PARIS — French space minister Genevieve Fioraso on March 5 resigned from her position, citing health reasons that had been known for several months.

While in her post for less than three years, Fioraso left a major imprint on European space affairs. It is unclear whether the $5 billion next-generation Ariane 6 rocket, which has the firm backing of Europe’s industry and governments, would have been approved without her.

Peter Hintze
Peter Hintze. Credit: European Union

Fioraso arrived as Minister for National Education and Research in 2012 at a time when French industry and the French space agency, appeared on the verge of a divorce. With her German counterpart, Peter Hintze, she was able to cobble together a last-minute compromise between otherwise opposing French and German views at a meeting of European space ministers in November 2012.

The compromise pleased no one, but allowed work on Ariane 6 to begin while Europe’s launcher industry and the French government continued to oppose each other on what the vehicle should look like.

For industry, the Ariane 6 OK’d by governments would mean laying off some 6,000 people, and maybe more, in the coming years as it would take Europe out of the commercial launch business.

During her tenure, Fioraso evoked the potential market power of SpaceX of the United States — while occasionally exaggerating NASA’s largesse with respect to SpaceX — as often as SpaceX’s own executives.

She ultimately sided with industry on a new Ariane 6 design, which was dramatically presented in June 2014 in a surprise ceremony on the lawn of the French President’s Elysee Palace in the company of President Francois Hollande.

Ariane 64
Ariane 6 in the Ariane 64 configuration. Credit: ESA

The new design was much more to the liking of the German government, and gave industry unprecedented rights and responsibilities for the new vehicle’s success.

To assure that industry and government opinion on strategic space policy did not again drift so dangerously far apart, she created a government-industry forum with French civil and military government representation.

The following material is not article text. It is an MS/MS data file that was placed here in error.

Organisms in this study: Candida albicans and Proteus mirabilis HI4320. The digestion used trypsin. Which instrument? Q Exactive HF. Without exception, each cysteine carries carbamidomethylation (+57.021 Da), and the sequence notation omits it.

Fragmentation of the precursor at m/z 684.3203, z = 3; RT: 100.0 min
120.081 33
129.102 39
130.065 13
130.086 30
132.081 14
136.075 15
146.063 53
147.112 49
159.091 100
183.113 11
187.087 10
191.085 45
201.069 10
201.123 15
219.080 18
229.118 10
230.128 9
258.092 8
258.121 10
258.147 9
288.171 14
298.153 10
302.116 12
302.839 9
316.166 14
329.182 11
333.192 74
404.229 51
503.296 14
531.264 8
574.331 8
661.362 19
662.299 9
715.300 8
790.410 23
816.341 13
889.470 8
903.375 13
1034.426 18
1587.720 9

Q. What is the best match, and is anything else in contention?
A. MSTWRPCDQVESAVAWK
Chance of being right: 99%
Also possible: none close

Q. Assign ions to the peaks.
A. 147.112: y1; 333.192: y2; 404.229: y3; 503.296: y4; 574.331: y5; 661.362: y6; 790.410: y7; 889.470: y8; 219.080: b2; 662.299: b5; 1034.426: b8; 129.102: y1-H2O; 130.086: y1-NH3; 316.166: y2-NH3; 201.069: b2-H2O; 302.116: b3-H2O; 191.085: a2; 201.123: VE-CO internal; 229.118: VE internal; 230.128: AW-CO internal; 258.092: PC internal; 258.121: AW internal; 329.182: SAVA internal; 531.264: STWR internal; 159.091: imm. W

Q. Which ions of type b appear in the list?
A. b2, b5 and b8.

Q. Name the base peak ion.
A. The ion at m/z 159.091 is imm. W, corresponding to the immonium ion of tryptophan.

In her role as education minister, Fioraso expressed frustration at the low representation of French women in university computer science and physics classes. She recalled lighting up when speaking before a university computer class when she saw three women — only to find out later that all three were from Africa and the Middle East; none was French.

Fioraso was vocal in battling for increased English-language-taught courses in science and technology at French universities, saying it was the best way to attract high-level international talent.

“If we don’t open up to English, we’ll end up with just five of us around a table discussing Proust — and by the way, I like Proust,” she said.

Fioraso’s interest in space matters was perhaps never more obvious than in February, when despite her ill health — officials described her condition vaguely as one of chronic fatigue — she agreed to a short but tiring trip to Turin, Italy, to witness the launch of an Italian-led IXV spaceplane demonstrator, which made a suborbital flight Feb. 11 before landing in the Pacific Ocean.

Objectively it was a wholly unnecessary trip, especially for someone under the weather. But it had symbolic importance following Italian suspicions that France had been cavalier in refusing IXV launch permission in November from Europe’s Guiana Space Center, in French Guiana —French territory — for range-safety reasons.

In a statement announcing Fioraso’s resignation, Hollande thanked her for her service and wished her a swift recovery.

Najat Vallaud-Belkacem, minister of education and research — she became minister in 2014 in a government reshuffle that demoted Fioraso to state secretary but left Fioraso in charge of space affairs – will assume Fioraso’s duties, Hollande’s statement said.


Peter B. de Selding was the Paris bureau chief for SpaceNews.